I feel that any ?answer? would need to get its arms around the profoundly deleterious effects this program had on Lulu Corter?s psychic state/personality development, the fact that she had been educationally deprived, that she had been deprived of adolescent phase experiences vital to adult functioning, that she was unfamiliar with the freedoms of society, that she correctly understood the lack of maternal nurturing and support to leave ? all of this in addition to her psychological vulnerabilities and her enduring emotional hunger to be attached and attended to. After so many years in a program of isolation, control and brainwashing, she felt uncertain whether she was wrong or right in her wishes to leave. She felt incompetent to make it in the outside world. She was aware that some members had run away but some had been forcefully returned. The reach of Miller Newton seemed wide and strong and she feared him.
(Exhibit K )

   When she finally did get away from her captors and doctors, she hid in her sister?s house. In the fall of 1997 because she was afraid to be alone she accompanied her sister Cindy to her job as a dental assistant at a Sussex county dental office.  Susan Hildebrand, the office manager, described her as follows:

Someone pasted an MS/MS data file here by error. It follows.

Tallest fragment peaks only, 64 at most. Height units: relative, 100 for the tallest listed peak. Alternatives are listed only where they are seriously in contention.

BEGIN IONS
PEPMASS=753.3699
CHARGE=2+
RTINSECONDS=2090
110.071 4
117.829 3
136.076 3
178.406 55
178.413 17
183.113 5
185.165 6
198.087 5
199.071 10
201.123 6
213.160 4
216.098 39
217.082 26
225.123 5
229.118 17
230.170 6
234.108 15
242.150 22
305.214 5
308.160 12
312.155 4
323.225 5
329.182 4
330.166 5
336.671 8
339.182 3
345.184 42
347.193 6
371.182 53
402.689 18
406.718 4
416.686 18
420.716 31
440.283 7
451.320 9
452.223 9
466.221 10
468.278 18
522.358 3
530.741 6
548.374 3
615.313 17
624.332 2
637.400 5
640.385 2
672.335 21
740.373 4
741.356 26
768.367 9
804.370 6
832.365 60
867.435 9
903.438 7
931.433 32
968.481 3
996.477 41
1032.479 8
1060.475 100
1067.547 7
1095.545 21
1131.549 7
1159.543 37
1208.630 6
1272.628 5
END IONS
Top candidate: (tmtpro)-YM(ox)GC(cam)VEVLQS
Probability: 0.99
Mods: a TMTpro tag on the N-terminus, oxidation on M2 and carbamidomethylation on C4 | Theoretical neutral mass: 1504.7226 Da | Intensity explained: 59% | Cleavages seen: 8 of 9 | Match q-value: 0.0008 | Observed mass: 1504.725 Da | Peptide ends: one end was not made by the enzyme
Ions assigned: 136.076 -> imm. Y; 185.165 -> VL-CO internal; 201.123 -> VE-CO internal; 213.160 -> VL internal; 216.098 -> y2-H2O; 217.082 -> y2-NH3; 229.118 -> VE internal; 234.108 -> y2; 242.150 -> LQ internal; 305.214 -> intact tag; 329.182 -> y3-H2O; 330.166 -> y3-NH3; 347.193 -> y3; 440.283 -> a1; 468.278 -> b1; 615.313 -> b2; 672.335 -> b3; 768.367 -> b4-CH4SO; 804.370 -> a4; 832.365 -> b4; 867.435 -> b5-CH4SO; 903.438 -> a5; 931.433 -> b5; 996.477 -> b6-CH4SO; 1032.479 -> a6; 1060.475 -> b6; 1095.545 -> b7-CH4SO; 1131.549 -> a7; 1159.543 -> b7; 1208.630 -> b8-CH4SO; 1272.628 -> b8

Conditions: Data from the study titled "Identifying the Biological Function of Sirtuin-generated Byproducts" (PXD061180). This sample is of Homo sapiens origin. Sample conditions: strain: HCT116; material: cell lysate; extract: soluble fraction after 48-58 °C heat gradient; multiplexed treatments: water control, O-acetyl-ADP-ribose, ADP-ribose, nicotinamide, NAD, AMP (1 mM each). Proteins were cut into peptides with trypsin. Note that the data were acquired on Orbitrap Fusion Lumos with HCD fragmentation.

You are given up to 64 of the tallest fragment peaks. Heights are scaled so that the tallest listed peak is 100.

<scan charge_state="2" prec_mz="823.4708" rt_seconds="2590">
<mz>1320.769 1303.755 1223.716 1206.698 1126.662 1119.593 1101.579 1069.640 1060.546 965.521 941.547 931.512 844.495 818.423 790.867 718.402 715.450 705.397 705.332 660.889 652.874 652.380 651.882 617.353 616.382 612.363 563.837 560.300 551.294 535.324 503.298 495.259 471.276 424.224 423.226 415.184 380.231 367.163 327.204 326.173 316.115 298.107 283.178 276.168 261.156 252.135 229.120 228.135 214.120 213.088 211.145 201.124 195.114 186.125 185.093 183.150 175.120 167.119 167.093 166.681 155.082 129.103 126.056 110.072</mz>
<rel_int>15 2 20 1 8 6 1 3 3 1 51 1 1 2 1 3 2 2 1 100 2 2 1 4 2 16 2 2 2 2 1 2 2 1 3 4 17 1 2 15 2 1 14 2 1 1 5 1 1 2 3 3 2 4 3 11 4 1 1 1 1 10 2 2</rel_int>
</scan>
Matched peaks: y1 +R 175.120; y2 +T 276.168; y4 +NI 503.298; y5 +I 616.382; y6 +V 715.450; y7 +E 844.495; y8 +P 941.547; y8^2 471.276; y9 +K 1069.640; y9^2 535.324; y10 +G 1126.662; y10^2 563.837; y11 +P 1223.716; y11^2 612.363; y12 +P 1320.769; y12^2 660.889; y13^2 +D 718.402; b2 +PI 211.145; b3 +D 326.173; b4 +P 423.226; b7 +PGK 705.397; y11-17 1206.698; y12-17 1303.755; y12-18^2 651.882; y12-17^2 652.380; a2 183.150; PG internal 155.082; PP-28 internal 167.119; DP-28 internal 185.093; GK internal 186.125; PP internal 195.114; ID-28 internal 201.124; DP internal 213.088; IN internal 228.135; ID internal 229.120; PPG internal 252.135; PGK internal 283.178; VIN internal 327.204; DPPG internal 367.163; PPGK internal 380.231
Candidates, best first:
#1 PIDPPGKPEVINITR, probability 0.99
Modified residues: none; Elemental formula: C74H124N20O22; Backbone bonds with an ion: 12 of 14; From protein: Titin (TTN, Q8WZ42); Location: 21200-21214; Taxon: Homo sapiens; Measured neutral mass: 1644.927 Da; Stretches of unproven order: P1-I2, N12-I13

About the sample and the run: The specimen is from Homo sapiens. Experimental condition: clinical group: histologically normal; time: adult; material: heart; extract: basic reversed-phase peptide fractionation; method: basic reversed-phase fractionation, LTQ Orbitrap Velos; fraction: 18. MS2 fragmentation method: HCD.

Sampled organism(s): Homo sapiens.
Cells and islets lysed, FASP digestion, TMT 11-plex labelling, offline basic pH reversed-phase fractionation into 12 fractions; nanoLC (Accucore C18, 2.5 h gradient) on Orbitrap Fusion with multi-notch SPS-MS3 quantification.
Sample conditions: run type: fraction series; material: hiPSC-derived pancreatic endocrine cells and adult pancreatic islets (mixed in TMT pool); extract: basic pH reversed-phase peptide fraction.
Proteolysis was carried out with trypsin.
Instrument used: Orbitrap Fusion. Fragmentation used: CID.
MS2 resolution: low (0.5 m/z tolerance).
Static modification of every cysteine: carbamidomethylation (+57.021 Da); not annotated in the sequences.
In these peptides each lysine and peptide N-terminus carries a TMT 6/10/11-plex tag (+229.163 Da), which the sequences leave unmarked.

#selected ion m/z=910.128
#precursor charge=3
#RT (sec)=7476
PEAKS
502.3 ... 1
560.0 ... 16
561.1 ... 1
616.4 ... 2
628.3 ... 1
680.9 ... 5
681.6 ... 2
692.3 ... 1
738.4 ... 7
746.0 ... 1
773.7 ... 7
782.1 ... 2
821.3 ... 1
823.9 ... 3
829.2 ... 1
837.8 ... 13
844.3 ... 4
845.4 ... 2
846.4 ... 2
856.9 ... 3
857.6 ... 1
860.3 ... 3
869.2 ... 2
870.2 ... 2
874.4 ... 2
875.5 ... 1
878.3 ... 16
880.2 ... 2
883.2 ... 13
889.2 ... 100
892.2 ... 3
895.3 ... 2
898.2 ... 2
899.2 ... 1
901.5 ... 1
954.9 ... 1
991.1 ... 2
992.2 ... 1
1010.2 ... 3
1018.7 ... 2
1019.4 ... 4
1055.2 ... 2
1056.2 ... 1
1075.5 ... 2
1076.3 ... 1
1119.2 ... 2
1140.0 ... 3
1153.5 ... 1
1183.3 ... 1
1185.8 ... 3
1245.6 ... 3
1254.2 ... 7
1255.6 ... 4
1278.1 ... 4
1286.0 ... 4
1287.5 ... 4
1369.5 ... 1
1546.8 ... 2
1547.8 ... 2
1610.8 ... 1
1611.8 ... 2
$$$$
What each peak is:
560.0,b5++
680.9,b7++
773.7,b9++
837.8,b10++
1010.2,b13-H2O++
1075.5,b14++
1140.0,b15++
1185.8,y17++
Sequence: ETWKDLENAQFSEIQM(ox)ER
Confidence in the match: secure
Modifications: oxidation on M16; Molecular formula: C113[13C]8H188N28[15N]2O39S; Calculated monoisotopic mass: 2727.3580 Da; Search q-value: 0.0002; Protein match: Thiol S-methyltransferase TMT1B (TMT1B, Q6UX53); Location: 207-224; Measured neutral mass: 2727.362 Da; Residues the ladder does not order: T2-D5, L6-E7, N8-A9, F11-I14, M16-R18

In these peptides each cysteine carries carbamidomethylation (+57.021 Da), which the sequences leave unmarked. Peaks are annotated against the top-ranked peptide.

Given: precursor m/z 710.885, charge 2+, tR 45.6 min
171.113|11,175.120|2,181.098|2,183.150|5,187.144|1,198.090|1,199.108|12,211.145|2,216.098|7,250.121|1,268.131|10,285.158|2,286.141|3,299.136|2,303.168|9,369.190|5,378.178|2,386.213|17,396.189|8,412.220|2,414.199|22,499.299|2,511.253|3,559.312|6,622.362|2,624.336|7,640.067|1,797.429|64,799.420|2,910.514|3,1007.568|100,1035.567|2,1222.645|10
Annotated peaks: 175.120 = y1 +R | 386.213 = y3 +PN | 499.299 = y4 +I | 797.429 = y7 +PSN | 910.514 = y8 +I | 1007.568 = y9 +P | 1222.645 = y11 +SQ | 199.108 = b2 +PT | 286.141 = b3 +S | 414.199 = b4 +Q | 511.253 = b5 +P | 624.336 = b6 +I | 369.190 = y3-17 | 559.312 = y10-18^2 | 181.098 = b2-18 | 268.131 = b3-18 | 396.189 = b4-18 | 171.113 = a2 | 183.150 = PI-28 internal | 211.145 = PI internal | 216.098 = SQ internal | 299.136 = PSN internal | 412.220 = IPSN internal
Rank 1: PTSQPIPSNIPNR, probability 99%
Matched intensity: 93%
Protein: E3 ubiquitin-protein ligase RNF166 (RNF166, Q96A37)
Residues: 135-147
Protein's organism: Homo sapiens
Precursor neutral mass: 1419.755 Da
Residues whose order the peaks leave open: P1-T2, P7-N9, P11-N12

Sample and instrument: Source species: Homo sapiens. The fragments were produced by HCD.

Lulu was like a little kid in a grown up body. She was much more like a 12 or 13 year old than she was like an adult. She was terrified most of the time and was certain that someone was going to come and take her back to the place where she had been. Everyone who worked here felt terribly for her and kept assuring her that nobody could make her go back, and that because she was an adult, she could not be made to go where she did not want to go. She did not believe us. She was terrified. She was afraid to go outside and unable to function. I tried to give her filing work to do but she could not do that. She spent her days here while Cindy worked drawing pictures and coloring like a young child. When she completed a picture, she would ask if she could hang the picture on the wall in the same way that I hung up pictures of my children?s school work when they were in elementary school. (Exhibit O)

   The challenges of the dental office were too much for Lulu and in the two years that followed she was hospitalized as an in-patient in the psychiatric unit at Newton Memorial Hospital six separate times. (Exhibit A) The last hospitalization occurred in January 2000, shortly before this lawsuit was started. Her admissions were for severe major depression and suicidal ideation relating to her treatment at Kids. Throughout the period in question she was a person deprived of an education, with no life skills and no experience functioning in the world. What she knew about the world and how it functioned she had been taught by the Newtons. Their view expressed over and over again was that she had no rights except those they gave her and were free to arbitrarily remove.
   Jay Kuris, M.D., the psychiatrist who examined Lulu on behalf of the plaintiff, described her mental status in a report served upon the defendants on February 27, 2002. (Exhibit C)